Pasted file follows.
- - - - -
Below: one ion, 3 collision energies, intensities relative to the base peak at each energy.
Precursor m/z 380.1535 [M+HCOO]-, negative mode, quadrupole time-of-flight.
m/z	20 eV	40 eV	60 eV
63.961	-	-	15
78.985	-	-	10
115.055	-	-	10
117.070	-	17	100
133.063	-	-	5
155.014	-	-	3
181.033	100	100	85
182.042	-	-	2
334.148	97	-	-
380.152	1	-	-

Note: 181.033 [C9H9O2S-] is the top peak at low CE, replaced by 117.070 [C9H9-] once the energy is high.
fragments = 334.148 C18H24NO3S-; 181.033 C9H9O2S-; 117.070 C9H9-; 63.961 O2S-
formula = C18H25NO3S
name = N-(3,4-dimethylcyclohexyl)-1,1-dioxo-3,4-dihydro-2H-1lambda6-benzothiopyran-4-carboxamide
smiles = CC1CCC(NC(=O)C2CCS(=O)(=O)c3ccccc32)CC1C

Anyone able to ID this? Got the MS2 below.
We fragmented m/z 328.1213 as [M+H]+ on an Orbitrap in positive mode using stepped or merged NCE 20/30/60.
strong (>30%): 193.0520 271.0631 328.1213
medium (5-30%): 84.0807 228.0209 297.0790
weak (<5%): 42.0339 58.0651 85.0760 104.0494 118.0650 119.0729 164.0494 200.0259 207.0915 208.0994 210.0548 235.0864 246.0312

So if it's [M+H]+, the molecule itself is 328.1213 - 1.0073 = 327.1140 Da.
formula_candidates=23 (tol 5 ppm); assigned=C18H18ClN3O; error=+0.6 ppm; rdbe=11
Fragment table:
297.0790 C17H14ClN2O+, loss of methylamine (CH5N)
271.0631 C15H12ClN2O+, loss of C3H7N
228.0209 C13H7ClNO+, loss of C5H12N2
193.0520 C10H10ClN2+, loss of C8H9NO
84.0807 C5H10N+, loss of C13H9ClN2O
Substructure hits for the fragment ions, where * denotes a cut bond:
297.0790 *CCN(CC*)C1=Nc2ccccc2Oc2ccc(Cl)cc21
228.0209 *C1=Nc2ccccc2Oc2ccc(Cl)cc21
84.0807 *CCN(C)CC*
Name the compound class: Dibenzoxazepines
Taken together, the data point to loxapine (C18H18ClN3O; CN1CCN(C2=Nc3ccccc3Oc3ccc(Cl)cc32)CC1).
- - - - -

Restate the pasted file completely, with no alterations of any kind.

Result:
Below: one ion, 3 collision energies, intensities relative to the base peak at each energy.
Precursor m/z 380.1535 [M+HCOO]-, negative mode, quadrupole time-of-flight.
m/z	20 eV	40 eV	60 eV
63.961	-	-	15
78.985	-	-	10
115.055	-	-	10
117.070	-	17	100
133.063	-	-	5
155.014	-	-	3
181.033	100	100	85
182.042	-	-	2
334.148	97	-	-
380.152	1	-	-

Note: 181.033 [C9H9O2S-] is the top peak at low CE, replaced by 117.070 [C9H9-] once the energy is high.
fragments = 334.148 C18H24NO3S-; 181.033 C9H9O2S-; 117.070 C9H9-; 63.961 O2S-
formula = C18H25NO3S
name = N-(3,4-dimethylcyclohexyl)-1,1-dioxo-3,4-dihydro-2H-1lambda6-benzothiopyran-4-carboxamide
smiles = CC1CCC(NC(=O)C2CCS(=O)(=O)c3ccccc32)CC1C

Anyone able to ID this? Got the MS2 below.
We fragmented m/z 328.1213 as [M+H]+ on an Orbitrap in positive mode using stepped or merged NCE 20/30/60.
strong (>30%): 193.0520 271.0631 328.1213
medium (5-30%): 84.0807 228.0209 297.0790
weak (<5%): 42.0339 58.0651 85.0760 104.0494 118.0650 119.0729 164.0494 200.0259 207.0915 208.0994 210.0548 235.0864 246.0312

So if it's [M+H]+, the molecule itself is 328.1213 - 1.0073 = 327.1140 Da.
formula_candidates=23 (tol 5 ppm); assigned=C18H18ClN3O; error=+0.6 ppm; rdbe=11
Fragment table:
297.0790 C17H14ClN2O+, loss of methylamine (CH5N)
271.0631 C15H12ClN2O+, loss of C3H7N
228.0209 C13H7ClNO+, loss of C5H12N2
193.0520 C10H10ClN2+, loss of C8H9NO
84.0807 C5H10N+, loss of C13H9ClN2O
Substructure hits for the fragment ions, where * denotes a cut bond:
297.0790 *CCN(CC*)C1=Nc2ccccc2Oc2ccc(Cl)cc21
228.0209 *C1=Nc2ccccc2Oc2ccc(Cl)cc21
84.0807 *CCN(C)CC*
Name the compound class: Dibenzoxazepines
Taken together, the data point to loxapine (C18H18ClN3O; CN1CCN(C2=Nc3ccccc3Oc3ccc(Cl)cc32)CC1).